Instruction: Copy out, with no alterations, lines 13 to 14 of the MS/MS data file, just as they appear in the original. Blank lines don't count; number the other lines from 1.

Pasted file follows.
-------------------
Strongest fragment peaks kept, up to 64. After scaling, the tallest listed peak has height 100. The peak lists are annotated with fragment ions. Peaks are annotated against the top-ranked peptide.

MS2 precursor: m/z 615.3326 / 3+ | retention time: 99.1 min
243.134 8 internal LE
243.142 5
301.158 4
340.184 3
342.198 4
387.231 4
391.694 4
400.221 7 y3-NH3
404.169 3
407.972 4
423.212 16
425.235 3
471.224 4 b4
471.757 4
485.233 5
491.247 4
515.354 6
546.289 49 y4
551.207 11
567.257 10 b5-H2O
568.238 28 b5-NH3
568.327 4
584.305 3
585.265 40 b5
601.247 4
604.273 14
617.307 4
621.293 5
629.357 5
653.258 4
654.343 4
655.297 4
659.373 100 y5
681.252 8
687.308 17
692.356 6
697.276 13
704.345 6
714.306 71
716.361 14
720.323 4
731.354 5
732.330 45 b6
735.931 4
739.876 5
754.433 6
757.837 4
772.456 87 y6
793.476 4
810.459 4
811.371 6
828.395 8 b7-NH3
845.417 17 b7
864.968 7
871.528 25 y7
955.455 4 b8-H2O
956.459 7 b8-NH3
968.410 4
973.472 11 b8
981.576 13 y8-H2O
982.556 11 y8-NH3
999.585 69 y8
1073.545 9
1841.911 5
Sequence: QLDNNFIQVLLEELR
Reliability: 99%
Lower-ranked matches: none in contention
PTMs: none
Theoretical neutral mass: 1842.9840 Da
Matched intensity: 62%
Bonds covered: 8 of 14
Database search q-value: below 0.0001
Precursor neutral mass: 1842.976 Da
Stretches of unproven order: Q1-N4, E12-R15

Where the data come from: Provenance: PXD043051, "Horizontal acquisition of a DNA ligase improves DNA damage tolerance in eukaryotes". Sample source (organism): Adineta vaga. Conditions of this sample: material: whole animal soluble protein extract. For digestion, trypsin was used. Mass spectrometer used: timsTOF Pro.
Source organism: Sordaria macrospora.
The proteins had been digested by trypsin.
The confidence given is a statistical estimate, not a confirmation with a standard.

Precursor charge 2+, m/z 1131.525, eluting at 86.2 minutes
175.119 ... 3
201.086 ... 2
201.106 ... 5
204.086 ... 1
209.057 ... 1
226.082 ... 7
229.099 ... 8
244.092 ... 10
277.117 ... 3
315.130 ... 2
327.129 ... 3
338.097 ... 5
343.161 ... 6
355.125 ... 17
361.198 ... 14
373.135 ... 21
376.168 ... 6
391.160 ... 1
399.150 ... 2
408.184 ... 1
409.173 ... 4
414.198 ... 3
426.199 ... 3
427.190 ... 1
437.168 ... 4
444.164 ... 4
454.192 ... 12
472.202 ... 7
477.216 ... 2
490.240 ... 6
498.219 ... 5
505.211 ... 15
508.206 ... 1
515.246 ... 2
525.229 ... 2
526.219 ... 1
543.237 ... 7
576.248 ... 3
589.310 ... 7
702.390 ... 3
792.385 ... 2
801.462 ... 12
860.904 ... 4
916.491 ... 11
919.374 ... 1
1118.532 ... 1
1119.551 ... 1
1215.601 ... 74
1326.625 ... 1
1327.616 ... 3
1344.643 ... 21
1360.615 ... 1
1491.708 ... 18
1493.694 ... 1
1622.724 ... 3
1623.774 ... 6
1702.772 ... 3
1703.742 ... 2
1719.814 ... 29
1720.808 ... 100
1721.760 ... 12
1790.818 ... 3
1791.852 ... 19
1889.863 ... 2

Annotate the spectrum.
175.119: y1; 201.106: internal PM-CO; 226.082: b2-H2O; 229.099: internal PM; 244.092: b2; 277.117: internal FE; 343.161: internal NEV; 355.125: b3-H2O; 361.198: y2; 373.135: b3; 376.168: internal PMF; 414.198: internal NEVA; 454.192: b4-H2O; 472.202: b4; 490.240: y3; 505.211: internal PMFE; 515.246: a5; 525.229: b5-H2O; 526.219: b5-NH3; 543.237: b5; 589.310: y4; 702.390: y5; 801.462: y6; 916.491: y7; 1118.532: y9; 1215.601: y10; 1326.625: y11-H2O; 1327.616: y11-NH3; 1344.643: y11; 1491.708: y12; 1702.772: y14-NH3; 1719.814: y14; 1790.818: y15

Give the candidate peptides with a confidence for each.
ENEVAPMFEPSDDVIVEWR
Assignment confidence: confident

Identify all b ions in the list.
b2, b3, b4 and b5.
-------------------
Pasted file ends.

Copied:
423.212 16
425.235 3